Crude oil production in Western Canada and the Bakken is ratcheting up — in the Niobrara too — but pipeline takeaway capacity to key markets south of there is an issue. For a couple of years now, egress out of Alberta has been problematic, due in large part to delays in the development of the Enbridge Line 3 replacement, the Trans Mountain Expansion (TMX) and Keystone XL. Things got so bad last winter that Alberta’s provincial government ordered production cutbacks, though they are now easing. Rising Bakken production is quickly filling any remaining space on the Dakota Access Pipeline, and pipes out of the Niobrara’s Powder River and Denver-Julesburg (D-J) basins are approaching their capacities as well. In response, midstream companies have proposed a number of fixes, some very incremental in nature and others big and impactful. As typically happens, though, too much capacity may be on the drawing board. Today, we consider the ongoing competition to build new capacity down the eastern side of the Rockies.
We’ve said it often, because it’s true: the Permian always gets the most attention, whether the topic is production growth, price-spread wackiness or takeaway constraints. But there’s a lot going on in other North American production areas too, including the Western Canadian Sedimentary Basin (WCSB), the Bakken, the Powder River Basin (PRB) and the D-J Basin — all of which need (or will need) more crude oil pipeline capacity to move supply south. We most recently discussed the WCSB’s takeaway conundrum a few weeks ago in How Long. There, we reviewed efforts by the provincial government of energy-rich Alberta to mitigate the sometimes painful effects of having too little pipeline capacity to move crude oil to market. We also provided updates on the three big pipeline projects out of Western Canada — the Line 3 replacement, TMX and Keystone XL — that have been under development for years but remain in either major or minor limbo. We considered the unique, interconnected takeaway concerns facing the Bakken, PRB and D-J in our “Commitment” series. In Part 1 a few months back, we noted that it’s particularly tough to assess how much incremental pipeline capacity might be needed along the pipeline corridor along the eastern Rockies, which picks up crude from a variety of production areas along the way — not just in western North Dakota and Wyoming and Colorado but in the WCSB too. Another point: there’s a palpable fear among shippers that they could enter into, say, a 10-year deal to move 100 Mb/d of crude on Pipeline X from Point A to Point B, only to see production growth slow and a pipeline overbuild situation emerge. Last month, in Part 2, we noted that there’s been a bit of a break in the project logjam; among other things, Phillips 66 and its partners have decided to proceed with the construction of both the Liberty Pipeline, from the Bakken and Niobrara to Cushing, and the Red Oak Pipeline, from Cushing to Houston and Corpus Christi via Wichita Falls, TX.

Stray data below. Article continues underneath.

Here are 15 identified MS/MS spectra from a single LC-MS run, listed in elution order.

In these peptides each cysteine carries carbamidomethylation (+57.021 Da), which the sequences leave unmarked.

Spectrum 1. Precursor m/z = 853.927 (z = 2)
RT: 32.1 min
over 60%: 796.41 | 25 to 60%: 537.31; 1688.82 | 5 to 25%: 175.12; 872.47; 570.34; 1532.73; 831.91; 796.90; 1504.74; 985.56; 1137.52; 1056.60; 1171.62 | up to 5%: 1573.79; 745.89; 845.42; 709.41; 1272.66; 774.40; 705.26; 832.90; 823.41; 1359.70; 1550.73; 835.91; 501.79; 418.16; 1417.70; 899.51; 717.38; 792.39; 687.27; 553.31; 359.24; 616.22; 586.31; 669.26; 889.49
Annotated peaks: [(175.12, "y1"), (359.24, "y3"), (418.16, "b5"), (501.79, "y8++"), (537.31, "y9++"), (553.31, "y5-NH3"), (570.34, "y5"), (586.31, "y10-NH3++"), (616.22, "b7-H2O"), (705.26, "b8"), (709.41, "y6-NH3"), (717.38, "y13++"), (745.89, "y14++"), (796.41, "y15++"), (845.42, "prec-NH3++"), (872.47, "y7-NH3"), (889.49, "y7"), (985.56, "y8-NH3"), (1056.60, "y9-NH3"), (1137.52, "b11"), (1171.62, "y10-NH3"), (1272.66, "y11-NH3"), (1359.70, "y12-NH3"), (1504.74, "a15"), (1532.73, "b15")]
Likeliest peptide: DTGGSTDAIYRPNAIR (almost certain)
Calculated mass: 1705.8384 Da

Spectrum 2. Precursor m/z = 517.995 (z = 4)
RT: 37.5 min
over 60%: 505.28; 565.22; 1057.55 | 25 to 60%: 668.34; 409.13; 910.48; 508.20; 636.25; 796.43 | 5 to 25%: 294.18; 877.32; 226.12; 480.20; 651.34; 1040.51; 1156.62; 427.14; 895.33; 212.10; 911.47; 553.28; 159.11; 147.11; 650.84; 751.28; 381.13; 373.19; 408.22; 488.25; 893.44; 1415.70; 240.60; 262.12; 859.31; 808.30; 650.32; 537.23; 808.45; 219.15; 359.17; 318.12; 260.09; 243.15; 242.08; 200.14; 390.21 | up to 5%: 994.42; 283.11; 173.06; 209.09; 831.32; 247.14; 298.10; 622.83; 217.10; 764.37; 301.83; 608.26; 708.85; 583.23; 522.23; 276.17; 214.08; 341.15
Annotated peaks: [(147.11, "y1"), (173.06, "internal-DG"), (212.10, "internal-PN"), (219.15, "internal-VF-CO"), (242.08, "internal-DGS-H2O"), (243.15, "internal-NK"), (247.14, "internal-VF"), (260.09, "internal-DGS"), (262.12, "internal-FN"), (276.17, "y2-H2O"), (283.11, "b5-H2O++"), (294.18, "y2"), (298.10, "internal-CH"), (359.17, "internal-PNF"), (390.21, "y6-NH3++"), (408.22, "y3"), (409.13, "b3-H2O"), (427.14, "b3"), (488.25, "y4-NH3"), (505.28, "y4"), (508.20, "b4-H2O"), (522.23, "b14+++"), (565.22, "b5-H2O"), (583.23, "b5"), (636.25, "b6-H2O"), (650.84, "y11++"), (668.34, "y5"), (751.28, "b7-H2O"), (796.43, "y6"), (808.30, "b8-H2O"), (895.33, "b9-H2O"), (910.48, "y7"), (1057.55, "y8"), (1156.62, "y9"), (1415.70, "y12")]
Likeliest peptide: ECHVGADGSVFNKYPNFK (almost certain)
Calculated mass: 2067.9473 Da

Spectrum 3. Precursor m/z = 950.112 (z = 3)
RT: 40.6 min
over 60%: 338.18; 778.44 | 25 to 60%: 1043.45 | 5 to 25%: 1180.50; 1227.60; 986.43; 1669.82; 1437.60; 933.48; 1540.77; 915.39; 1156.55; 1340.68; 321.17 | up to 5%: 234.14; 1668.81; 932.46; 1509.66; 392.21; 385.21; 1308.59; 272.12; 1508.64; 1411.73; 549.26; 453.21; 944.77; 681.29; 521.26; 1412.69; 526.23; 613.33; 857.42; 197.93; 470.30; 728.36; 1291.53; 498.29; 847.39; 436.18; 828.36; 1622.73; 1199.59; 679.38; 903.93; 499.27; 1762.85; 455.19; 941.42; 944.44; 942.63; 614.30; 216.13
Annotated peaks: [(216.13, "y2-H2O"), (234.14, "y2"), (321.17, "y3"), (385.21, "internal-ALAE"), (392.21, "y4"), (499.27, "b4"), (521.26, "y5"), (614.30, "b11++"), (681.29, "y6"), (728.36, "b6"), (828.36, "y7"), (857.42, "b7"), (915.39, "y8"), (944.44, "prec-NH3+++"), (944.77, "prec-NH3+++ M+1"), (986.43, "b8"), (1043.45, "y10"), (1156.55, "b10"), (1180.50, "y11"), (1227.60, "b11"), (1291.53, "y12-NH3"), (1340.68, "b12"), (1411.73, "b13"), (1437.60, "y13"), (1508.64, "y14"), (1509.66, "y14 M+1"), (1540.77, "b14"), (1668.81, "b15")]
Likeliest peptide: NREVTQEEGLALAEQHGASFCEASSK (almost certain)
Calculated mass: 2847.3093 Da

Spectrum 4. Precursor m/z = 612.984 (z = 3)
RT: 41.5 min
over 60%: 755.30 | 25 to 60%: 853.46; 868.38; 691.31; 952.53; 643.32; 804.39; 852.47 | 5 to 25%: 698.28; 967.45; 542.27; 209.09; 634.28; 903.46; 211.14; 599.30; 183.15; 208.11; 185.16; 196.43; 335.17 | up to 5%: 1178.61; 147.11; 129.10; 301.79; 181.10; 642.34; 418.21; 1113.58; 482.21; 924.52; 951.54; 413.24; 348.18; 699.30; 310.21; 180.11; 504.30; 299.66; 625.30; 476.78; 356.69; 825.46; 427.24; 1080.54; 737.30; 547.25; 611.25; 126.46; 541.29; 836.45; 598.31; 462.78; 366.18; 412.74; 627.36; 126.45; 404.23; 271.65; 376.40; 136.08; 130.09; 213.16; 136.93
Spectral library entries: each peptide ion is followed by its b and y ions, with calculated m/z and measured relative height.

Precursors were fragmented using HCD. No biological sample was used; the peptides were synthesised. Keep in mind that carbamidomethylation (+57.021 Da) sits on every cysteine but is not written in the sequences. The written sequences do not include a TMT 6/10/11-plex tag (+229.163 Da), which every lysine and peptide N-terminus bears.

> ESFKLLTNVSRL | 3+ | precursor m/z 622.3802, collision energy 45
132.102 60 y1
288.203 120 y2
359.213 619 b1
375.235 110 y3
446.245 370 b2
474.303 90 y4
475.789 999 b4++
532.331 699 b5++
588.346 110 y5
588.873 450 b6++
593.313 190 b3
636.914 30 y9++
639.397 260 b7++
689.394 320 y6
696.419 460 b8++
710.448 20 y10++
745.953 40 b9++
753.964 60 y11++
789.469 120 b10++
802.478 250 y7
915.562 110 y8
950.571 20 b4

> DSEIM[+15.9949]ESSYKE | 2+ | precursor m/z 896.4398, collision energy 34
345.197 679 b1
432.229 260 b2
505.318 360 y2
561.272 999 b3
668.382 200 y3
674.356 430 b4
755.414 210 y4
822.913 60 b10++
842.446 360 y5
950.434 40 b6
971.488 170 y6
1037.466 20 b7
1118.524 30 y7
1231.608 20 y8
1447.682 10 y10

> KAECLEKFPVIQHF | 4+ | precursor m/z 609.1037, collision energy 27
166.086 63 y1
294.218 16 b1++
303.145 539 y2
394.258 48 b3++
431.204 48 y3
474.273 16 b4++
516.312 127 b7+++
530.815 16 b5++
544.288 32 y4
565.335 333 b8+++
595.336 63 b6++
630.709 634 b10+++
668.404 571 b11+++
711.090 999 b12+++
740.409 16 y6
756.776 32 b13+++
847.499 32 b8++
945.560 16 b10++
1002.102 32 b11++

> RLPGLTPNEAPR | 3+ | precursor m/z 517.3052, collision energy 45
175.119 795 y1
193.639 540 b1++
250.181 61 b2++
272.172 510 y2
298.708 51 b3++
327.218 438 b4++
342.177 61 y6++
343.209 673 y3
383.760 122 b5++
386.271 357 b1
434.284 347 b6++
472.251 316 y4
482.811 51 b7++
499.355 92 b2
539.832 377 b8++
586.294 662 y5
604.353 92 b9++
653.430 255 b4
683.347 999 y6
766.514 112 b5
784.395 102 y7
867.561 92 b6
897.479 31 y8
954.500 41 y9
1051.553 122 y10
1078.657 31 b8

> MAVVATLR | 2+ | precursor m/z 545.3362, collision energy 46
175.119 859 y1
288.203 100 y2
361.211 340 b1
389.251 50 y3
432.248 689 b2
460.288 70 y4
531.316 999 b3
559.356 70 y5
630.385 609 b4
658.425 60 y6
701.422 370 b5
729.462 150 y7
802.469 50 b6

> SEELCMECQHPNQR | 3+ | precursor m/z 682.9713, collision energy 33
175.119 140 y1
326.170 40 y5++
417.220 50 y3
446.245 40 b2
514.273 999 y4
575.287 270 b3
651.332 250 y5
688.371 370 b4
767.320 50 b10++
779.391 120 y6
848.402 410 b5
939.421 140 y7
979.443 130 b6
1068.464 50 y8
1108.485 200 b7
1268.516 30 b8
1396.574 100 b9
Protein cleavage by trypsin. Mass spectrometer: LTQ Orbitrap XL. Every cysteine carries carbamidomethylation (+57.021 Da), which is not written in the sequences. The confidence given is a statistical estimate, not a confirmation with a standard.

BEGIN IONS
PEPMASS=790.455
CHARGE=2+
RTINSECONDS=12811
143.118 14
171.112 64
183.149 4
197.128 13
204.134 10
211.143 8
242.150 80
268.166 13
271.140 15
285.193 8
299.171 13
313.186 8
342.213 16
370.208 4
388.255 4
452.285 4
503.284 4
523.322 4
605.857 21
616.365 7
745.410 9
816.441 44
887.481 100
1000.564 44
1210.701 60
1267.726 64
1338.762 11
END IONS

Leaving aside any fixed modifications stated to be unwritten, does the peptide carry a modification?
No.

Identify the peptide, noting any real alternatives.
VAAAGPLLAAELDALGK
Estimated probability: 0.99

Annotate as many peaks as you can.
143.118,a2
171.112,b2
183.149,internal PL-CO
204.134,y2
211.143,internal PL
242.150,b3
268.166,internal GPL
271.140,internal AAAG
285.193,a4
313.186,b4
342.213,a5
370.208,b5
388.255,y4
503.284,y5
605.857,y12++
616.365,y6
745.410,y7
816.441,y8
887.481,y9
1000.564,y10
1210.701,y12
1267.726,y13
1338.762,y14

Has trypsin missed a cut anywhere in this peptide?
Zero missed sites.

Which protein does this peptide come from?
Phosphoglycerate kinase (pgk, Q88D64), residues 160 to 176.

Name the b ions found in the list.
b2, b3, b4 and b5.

Since then, additional pipeline projects designed to help move crude oil south to Cushing and the Gulf Coast have been proposed, raising the same issues now facing the Permian, namely, how much is too much and, are we facing a potential overbuild situation? The big cheese of these projects is a newly announced plan by the co-owners of the Bakken Pipeline System — which comprises the Dakota Access Pipeline (DAPL; orange line in Figure 1) from the Bakken to Patoka, IL, and the Energy Transfer Crude Oil Pipeline (ETCOP; yellow line) from Patoka to Nederland, TX — to nearly double DAPL’s capacity, from the current 570 Mb/d to as much as 1.1 MMb/d. Regular readers of our blogs will recall that DAPL was a game-changer for what had long been a takeaway-constrained production area. When DAPL came online in June 2017 (with an initial capacity of 525 Mb/d), it eliminated those constraints overnight, slashed the need for crude-by-rail, and significantly increased the prices Bakken producers receive for their barrels (see Take My Crude Away). With Bakken production still rising and DAPL starting to fill up, the pipeline’s co-owners (led by operator Energy Transfer) in November 2018 announced plans to increase DAPL’s capacity by 45 Mb/d to 570 Mb/d — that expansion, which followed an open season, already is online. Then, on July 15, 2019, Energy Transfer said that it has launched a supplemental open season to expand DAPL’s capacity to as much as 1.1 MMb/d — enough to transport about three-quarters of the Bakken’s current production (about 1.4 MMb/d). The ultimate capacity will be determined by shipper response to the open season.